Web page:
Those over two years of age received a 5.0-French, 8-cm triple lumen central line [Cook Medical polyurethane, no antibiotic or heparin Go 6983 coating]. A retrospective review of charts, hospital reports, echocardiographic studies, and cardiac catheterization studies was performed.
combined population of infants <1year of age and patients <5years of age with functional univentricular hearts totaled 235 patients who underwent 261 cardiac surgical operations. In this cohort of 261 cases, 171 size 4.0 or 5.0-French upper body central lines were inserted. A total of 158 right internal jugular vein catheters were placed. Two left internal jugular lines, two left subclavian lines, and nine right subclavian lines were placed in this population after failure to obtain right internal jugular access. Due to the small sample size (N=13), the central lines not placed in the right internal jugular
vein were excluded from further review. Two cases with right internal jugular venous lines were excluded due to death (without known stenosis or thrombosis) with the line in place. Twenty-three size 4.0- or 5.0-French right BGJ398 inhibitor internal jugular central venous lines were placed in patients over one year of age (range 1.1-4.3years) having modified Glenn- or Fontan-type surgery. The central lines were removed with a median of 1.4days after insertion (range 0.7-8.2days) for these older children, compared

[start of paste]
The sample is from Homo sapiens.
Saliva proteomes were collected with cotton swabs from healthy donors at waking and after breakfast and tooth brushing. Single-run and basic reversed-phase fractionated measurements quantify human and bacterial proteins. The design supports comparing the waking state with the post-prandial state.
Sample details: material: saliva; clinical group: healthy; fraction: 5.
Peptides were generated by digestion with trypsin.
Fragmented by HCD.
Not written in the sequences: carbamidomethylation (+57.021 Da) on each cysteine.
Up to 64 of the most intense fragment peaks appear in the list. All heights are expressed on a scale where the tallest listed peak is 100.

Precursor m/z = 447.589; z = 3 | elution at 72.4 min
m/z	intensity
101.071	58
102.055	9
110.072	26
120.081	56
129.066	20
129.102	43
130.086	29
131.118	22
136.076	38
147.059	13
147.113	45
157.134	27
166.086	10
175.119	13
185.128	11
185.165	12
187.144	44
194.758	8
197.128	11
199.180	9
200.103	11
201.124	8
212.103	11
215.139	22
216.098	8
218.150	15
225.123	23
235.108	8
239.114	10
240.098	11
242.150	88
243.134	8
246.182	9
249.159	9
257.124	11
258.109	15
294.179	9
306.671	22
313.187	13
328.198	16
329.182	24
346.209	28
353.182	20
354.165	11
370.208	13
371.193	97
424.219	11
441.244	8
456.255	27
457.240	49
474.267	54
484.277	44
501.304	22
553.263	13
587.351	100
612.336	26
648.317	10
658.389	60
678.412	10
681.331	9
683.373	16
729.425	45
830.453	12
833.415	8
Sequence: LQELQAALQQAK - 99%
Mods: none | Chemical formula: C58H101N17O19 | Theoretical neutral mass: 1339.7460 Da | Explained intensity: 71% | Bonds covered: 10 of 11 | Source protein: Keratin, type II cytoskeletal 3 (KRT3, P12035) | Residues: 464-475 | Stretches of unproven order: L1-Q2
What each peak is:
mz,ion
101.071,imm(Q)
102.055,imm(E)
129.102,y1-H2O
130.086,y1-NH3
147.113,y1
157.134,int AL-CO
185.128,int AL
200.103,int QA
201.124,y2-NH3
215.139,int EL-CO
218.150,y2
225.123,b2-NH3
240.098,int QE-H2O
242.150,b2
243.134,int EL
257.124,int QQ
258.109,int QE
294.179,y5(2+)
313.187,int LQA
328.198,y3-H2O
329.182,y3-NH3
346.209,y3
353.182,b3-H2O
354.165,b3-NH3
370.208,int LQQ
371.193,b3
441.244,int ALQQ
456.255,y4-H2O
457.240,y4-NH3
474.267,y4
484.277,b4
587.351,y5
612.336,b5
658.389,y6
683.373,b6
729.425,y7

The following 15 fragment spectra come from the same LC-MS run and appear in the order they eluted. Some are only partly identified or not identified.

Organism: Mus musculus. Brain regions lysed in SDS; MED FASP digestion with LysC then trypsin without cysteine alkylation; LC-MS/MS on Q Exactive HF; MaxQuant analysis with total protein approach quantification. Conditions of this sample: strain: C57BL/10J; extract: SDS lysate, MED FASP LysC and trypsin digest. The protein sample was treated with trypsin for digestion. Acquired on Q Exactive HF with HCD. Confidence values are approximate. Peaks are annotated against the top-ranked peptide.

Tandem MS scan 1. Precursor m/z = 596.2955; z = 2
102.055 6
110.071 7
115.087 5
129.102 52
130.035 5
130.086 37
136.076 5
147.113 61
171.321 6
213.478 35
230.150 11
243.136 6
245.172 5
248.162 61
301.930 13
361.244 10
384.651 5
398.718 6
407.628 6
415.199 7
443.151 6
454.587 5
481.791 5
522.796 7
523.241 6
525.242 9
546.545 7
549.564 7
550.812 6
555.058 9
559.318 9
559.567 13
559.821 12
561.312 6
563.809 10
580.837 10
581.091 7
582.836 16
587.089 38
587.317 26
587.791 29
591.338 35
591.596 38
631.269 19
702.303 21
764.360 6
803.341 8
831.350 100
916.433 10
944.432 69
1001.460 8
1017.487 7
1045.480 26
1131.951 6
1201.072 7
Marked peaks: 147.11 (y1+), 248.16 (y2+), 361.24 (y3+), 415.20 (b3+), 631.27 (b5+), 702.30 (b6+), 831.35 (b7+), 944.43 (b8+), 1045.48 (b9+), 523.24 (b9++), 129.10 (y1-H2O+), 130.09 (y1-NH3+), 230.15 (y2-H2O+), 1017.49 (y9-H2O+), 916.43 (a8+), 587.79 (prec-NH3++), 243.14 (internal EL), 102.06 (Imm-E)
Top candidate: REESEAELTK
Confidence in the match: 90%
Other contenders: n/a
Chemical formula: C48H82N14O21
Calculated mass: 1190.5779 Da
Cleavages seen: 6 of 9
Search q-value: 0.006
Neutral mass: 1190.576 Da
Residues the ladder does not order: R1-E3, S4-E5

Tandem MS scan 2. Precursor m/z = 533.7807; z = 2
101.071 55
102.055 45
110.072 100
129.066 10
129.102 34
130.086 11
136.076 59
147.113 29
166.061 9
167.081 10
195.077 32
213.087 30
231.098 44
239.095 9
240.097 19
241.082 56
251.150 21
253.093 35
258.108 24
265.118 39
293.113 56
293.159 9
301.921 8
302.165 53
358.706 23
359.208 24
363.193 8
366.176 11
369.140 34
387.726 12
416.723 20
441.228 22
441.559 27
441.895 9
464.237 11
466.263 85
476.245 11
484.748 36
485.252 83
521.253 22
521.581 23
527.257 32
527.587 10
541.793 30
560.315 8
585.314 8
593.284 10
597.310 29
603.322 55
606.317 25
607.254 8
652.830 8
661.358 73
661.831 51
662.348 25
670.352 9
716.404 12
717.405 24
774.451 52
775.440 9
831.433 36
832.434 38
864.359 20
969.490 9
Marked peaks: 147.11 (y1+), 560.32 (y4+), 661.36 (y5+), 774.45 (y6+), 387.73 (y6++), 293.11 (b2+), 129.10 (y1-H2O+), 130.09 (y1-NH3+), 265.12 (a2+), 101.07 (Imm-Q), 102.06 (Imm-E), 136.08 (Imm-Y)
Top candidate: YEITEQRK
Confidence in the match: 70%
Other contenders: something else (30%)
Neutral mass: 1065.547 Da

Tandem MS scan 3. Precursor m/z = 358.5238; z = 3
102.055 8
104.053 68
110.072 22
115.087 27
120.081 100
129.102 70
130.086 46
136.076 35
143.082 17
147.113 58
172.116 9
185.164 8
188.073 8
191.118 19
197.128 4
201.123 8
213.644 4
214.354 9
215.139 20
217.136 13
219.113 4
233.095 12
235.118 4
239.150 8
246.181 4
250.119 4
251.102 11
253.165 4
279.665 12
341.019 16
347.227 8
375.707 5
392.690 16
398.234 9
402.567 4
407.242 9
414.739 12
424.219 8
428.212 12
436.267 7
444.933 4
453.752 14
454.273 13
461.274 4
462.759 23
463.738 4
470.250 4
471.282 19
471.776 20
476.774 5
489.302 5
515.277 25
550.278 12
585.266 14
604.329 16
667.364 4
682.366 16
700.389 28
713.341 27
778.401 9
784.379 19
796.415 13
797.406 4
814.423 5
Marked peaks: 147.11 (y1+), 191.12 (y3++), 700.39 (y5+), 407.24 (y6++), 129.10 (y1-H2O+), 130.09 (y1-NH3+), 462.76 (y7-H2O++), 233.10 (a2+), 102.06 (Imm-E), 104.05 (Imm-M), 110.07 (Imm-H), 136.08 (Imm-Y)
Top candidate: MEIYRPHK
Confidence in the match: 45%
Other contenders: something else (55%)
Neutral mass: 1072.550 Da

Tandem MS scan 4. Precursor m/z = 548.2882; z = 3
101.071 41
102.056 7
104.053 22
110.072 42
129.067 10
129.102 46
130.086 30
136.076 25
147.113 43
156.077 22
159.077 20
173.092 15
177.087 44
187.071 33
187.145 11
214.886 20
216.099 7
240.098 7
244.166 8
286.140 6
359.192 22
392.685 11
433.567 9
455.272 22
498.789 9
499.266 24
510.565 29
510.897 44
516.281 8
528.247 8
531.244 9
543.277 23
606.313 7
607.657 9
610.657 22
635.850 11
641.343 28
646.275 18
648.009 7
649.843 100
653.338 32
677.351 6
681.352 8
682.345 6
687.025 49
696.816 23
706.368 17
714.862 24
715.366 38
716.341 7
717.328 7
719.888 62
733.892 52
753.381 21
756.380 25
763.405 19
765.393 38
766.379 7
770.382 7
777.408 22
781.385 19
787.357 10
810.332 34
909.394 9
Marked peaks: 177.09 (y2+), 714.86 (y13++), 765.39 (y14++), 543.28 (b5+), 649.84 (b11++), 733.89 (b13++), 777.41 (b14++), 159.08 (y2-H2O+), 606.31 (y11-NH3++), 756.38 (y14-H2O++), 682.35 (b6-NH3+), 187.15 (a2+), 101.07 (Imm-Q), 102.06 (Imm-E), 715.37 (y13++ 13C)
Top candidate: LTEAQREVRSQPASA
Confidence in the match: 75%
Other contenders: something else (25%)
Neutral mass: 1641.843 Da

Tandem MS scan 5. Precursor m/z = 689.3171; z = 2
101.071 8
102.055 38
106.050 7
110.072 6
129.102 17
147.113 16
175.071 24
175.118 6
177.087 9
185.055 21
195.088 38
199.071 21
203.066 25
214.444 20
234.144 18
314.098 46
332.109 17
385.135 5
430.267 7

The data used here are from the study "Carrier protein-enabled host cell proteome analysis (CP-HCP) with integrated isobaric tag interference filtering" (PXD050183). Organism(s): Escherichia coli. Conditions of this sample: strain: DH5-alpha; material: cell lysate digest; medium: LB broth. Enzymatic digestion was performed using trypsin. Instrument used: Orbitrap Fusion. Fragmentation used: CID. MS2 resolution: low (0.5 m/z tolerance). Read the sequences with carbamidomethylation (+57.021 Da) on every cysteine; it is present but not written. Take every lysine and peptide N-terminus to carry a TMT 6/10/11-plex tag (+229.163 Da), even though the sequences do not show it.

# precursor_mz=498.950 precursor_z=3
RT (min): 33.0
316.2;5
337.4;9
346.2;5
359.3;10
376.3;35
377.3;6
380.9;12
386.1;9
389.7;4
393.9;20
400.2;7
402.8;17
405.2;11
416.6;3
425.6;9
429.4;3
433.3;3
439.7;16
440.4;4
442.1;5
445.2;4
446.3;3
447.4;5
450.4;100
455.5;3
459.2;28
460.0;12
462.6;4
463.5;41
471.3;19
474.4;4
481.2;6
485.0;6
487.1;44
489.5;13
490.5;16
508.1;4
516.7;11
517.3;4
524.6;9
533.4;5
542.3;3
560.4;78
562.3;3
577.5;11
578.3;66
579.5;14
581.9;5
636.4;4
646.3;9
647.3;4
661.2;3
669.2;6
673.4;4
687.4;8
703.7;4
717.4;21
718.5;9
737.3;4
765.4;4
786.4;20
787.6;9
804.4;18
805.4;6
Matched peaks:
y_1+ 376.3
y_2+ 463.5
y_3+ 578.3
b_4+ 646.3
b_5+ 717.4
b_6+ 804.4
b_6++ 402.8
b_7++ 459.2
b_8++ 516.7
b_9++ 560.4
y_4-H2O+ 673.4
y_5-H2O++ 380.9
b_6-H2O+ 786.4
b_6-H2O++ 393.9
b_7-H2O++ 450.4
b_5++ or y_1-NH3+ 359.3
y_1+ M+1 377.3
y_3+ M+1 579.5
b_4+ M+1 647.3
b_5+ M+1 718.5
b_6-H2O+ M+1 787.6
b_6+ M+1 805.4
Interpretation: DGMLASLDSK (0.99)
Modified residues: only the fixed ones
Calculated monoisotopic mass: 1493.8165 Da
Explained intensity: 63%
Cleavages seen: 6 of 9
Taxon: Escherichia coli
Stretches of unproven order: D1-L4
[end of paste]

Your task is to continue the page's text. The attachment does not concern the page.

with a median of 4.2days of age (range 0.3-19.3days) for the 133 children <1year of age. Retrospective chart review of nursing notes, progress notes, cardiology notes, discharge summaries, echocardiographic reports, and cardiac catheterization reports for all patients who received an upper body central venous line (internal jugular or subclavian) LBH589 chemical structure showed no definitive diagnosis of an upper body venous stenosis or thrombosis related to the central venous line. A further targeted review of echocardiographic and cardiac catheterization studies for univentricular cardiac patients failed to show stenosis or thrombosis of a vessel associated with upper body central line placement.
ConclusionsThis study describes one institution’s experience with routine upper body central venous catheter placement for neonatal and infant cardiac surgery as well as univentricular cardiac palliation (Glenn and Fontan procedures) with minimal risk of clinically significant catheter-associated vessel thrombosis or stenosis. No upper body central venous stenosis or thrombosis was detected in association with perioperative catheter placement in the upper body central venous system, primarily the right internal jugular vein in 156 cases. Right internal jugular central line placement for infant cardiac surgery can be utilized with a low risk of direct venous thrombosis or stenosis.